Article Text

Rapamycin prevents the impairments of social recognition induced by anti-P antibody in a murine model
  1. Xuejiao Wang1,
  2. Pingting Yang2,
  3. Ling Qin1
  1. 1 Department of Physiology, China Medical University, Shenyang, China
  2. 2 Department of Rheumatology and Immunology, First Affiliated Hospital, China Medical University, Shenyang, China
  1. Correspondence to Professor Ling Qin, Department of Physiology, China Medical University, Shen-yang 110122, China; qinlingling{at}yahoo.com; Dr Pingting Yang; yangpingtingting{at}163.com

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The antiribosomal P antibody (anti-P) is detected predominantly in patients with systemic lupus erythematosus (SLE)1 and associated with a variety of neuropsychiatric manifestations (psychosis, mood disorders, cognitive decline, seizures and aseptic meningitis).2 3 A causal link between anti-P and the neuropsychiatric problems remains to be verified. Recently, anti-P has increasingly been associated with memory impairments. By passive transfer of anti-P into the brain of animals, previous experiments have revealed that hippocampus neurons are prime targets of anti-P, and spatial memory is impaired by the transferred anti-P.4 5 However, it remains unknown whether anti-P affects on the social memory (the memory of familiar conspecifics). Recently, the ventral CA1 region of hippocampus (vCA1) has been found to play a necessary and sufficient role in social memory.6 We, therefore, directly injected anti-P IgG (1.7 mg/mL, 0.5 µL) isolated from SLE patient sera, or control IgG from normal individuals or vehicle (artificial cerebrospinal fluid) into vCA1 of normal mice (see details in online supplementary text), and at 24 hours later, we used the social discrimination task to evaluate the impact of anti-P in social memory of mice. As shown in figure 1A, a test mouse was placed in a plexiglass arena, and two pencil-wire cups were placed on opposing corners (one was empty, the other enclosed a mouse). The test mouse habituated to the stimulus mouse during the first three sessions (5 min), rendering it ‘familiar’. During the fourth session, a novel mouse was placed in the opposing cup and the three mice were in the same arena. The subject was tested for discrimination between the novel and familiar mouse. Mice received vehicle or control IgG injection showed a longer duration for interaction to a novel mouse than to a familiar mouse, whereas anti-P-injected mice had no preference to a novel mouse, indicating an impairment of social memory (figure 1A,B). We also found that the olfactory and locomotor abilities were not altered in the mice (see online supplementary text and figures S1 and S2), suggesting that the anti-P injection did not cause sensory and motor deficits.

Figure 1

Behavioural schematic, and interaction time when the test mouse was interacting with the stimulus mice in habituation (A) and test sessions (B). Effect of pretreatment of rapamycin. (C) All data are displayed as mean±SEM; n=10. **P<0.01, t-test. anti-P, antiribosomal P.

Next, we used a new cohort of mice to examine whether application of rapamycin can protect against the anti-P-induced impairment. The mice were randomly divided into three groups: received daily intraperitoneal injection of rapamycin (0.1 mg/kg) for 7 days before anti-P injection (Rapa +anti-P), the same dose of saline injection and anti-P as the control group (Saline +anti-P), and rapamycin alone (Rapa). The mice of Rapa +anti-P showed a significant discrimination between the familiar and novel mice, while those of saline +anti-P group did not (figure 1C), suggesting that rapamycin can prevent the social memory impairment induced by anti-P. The application of rapamycin alone has no significant effect on social memory. Here, we present the first evidence showing a detrimental role of anti-P in social memory and the preventive effect of rapamycin. Further systemic experiments are warranted to examine whether and how rapamycin can rescue the autoantibody-induced impairments in patients.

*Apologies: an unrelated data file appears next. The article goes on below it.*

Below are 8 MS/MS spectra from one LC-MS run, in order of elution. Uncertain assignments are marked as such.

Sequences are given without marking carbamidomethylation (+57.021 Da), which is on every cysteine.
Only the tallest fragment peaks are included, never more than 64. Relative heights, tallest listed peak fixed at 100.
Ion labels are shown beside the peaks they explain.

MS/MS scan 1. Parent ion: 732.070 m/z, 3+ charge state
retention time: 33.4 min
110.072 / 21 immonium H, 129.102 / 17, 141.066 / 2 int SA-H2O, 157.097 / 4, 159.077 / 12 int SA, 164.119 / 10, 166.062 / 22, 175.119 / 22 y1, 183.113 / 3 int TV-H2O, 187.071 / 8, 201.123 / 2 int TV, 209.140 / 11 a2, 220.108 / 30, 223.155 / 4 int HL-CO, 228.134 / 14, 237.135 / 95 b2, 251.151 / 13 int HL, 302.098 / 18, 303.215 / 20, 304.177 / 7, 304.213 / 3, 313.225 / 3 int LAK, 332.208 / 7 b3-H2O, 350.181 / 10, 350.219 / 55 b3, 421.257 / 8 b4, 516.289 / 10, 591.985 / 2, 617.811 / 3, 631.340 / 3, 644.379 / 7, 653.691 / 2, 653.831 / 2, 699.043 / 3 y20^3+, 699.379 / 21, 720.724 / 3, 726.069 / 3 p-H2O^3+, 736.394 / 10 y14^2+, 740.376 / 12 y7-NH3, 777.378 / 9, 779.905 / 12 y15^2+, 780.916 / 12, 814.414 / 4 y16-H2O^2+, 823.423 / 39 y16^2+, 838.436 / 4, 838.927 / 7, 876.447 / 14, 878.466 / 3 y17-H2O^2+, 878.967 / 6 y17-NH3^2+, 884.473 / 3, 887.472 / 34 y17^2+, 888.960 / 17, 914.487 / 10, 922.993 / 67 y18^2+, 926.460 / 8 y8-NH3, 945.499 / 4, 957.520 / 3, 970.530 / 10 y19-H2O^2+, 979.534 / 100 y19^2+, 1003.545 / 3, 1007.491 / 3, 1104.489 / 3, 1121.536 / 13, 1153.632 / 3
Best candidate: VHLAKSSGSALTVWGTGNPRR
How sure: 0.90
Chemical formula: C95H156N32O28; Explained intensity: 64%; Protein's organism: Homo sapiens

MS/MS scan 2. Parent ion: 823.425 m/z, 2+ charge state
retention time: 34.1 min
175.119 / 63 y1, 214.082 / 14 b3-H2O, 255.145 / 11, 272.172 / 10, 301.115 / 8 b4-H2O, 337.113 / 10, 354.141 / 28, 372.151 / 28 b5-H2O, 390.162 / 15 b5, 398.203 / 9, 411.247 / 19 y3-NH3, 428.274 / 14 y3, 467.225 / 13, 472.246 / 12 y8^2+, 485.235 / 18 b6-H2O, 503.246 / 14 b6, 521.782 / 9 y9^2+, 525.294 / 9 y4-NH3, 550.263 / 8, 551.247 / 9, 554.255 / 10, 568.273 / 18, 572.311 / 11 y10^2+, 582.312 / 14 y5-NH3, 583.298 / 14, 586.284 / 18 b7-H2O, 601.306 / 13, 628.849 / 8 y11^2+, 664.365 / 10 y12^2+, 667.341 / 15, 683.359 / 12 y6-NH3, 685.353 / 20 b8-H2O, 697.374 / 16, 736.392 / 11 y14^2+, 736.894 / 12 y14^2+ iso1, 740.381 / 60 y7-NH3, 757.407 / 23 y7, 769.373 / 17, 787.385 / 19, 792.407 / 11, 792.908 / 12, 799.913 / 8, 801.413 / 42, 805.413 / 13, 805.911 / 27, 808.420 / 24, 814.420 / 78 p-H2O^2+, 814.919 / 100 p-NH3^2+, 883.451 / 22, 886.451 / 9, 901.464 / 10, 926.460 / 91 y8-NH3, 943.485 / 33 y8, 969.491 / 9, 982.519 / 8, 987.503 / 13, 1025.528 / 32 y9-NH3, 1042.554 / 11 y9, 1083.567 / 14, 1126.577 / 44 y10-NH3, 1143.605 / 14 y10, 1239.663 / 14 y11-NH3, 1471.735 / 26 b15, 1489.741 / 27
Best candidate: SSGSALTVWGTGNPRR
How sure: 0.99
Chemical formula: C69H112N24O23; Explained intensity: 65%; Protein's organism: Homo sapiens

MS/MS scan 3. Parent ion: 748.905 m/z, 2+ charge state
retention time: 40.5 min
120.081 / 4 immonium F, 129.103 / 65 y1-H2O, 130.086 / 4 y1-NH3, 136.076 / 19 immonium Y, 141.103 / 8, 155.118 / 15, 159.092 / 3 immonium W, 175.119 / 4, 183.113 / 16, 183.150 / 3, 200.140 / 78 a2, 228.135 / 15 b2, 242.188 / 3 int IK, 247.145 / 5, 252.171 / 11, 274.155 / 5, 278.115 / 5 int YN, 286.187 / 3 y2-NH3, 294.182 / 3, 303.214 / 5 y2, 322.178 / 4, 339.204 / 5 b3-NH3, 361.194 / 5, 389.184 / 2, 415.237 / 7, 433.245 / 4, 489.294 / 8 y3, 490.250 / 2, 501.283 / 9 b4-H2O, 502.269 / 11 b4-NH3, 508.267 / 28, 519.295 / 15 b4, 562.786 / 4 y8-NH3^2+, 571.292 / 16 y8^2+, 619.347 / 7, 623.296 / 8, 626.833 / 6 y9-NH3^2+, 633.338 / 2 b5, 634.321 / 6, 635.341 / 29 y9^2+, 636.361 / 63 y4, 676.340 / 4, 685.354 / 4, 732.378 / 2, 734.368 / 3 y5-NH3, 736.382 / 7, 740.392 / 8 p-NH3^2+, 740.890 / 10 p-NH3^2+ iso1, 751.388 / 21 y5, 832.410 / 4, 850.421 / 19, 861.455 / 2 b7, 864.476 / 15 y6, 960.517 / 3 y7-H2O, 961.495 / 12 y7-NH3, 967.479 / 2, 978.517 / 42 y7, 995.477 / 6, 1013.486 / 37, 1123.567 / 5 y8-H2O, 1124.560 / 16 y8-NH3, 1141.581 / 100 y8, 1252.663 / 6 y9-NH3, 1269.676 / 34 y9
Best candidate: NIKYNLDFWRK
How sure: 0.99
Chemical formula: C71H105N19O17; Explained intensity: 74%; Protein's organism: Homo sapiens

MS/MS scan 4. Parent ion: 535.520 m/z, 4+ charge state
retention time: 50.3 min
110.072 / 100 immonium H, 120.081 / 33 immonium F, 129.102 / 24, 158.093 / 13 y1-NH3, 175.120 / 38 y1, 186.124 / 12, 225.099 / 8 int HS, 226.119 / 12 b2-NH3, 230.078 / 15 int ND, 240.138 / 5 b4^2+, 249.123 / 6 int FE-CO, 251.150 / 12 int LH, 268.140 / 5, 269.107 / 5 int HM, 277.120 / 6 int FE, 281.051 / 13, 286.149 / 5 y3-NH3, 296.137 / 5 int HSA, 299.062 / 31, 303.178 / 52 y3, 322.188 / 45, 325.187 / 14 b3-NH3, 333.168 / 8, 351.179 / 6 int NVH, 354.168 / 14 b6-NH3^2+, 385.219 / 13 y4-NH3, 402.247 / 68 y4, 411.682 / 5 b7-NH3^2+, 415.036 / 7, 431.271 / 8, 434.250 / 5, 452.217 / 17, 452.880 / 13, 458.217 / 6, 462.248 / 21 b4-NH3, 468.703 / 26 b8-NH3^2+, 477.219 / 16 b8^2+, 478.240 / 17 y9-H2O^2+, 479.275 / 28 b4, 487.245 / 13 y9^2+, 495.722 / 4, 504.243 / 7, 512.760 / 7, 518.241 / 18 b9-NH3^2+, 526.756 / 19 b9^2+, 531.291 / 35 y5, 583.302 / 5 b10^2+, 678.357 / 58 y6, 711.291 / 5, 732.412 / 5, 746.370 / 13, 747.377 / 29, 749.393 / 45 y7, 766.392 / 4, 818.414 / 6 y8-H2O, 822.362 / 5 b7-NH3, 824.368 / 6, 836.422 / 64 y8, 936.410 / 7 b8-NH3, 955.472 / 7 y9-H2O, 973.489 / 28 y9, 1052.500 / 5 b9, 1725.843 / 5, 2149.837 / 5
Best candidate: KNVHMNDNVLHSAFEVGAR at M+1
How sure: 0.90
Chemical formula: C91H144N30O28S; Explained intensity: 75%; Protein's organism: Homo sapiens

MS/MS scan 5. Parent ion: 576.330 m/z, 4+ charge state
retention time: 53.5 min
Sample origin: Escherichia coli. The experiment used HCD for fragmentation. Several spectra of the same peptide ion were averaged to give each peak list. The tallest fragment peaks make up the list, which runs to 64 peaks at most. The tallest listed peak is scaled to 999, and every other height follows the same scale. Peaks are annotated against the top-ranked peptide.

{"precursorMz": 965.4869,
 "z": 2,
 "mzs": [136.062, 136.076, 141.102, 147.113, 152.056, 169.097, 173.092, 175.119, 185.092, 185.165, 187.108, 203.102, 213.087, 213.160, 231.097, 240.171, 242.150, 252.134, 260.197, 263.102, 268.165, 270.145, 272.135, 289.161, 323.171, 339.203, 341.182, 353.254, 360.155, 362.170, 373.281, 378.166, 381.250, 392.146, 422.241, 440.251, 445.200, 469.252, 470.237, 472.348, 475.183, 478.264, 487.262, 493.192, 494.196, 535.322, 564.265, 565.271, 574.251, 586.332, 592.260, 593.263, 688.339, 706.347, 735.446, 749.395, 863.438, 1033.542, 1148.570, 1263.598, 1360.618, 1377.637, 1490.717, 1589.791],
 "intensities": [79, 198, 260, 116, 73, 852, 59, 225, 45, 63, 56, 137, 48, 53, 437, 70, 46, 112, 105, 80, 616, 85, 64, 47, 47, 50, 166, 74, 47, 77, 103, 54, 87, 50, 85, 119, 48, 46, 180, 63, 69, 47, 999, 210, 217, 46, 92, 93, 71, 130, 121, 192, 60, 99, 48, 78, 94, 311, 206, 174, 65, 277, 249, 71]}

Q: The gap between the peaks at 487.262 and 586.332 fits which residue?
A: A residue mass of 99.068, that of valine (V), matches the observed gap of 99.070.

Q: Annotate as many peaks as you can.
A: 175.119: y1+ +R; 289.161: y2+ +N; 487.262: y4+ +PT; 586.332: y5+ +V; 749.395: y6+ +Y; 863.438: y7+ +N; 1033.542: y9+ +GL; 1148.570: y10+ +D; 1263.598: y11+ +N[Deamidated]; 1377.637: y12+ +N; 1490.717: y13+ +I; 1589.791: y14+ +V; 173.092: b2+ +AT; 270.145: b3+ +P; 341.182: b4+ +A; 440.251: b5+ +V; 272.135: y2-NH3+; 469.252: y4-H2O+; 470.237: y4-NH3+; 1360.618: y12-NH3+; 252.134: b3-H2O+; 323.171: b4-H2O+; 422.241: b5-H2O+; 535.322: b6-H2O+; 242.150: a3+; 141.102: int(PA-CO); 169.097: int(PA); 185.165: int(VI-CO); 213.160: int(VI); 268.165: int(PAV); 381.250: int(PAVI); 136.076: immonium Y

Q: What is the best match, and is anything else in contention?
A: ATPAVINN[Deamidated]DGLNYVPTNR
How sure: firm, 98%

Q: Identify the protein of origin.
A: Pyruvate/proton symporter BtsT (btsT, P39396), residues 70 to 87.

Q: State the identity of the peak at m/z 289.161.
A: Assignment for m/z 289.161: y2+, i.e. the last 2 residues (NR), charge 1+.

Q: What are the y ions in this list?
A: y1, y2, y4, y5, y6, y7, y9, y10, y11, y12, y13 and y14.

References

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Footnotes

  • Handling editor Josef S Smolen

  • Contributors XW was primarily responsible for experiment procedures, data collection and analysis; PY collected the clinical samples and assisted with manuscript preparation; LQ was primarily responsible for experimental design, data analysis and manuscript preparation. All authors contributed to and approved of the final version of the manuscript.

  • Funding This work was supported by the grants from National Nature Science Foundation of China under grant (31 671 080 to LQ), Department of Science and Technology of Liaoning Province (2017225024 and 2018225111 to PY) and Department of Science and Technology of Shenyang (19-109-4-15 to PY).

  • Competing interests None declared.

  • Patient consent for publication Not required.

  • Ethics approval All procedures were approved by the Animal Care and Use Committee of China Medical University (No. KT2018060) and strictly adhere to the recommendations in the Guide for the Care and Use of Laboratory Animals of the National Institutes of Health.

  • Provenance and peer review Not commissioned; externally peer reviewed.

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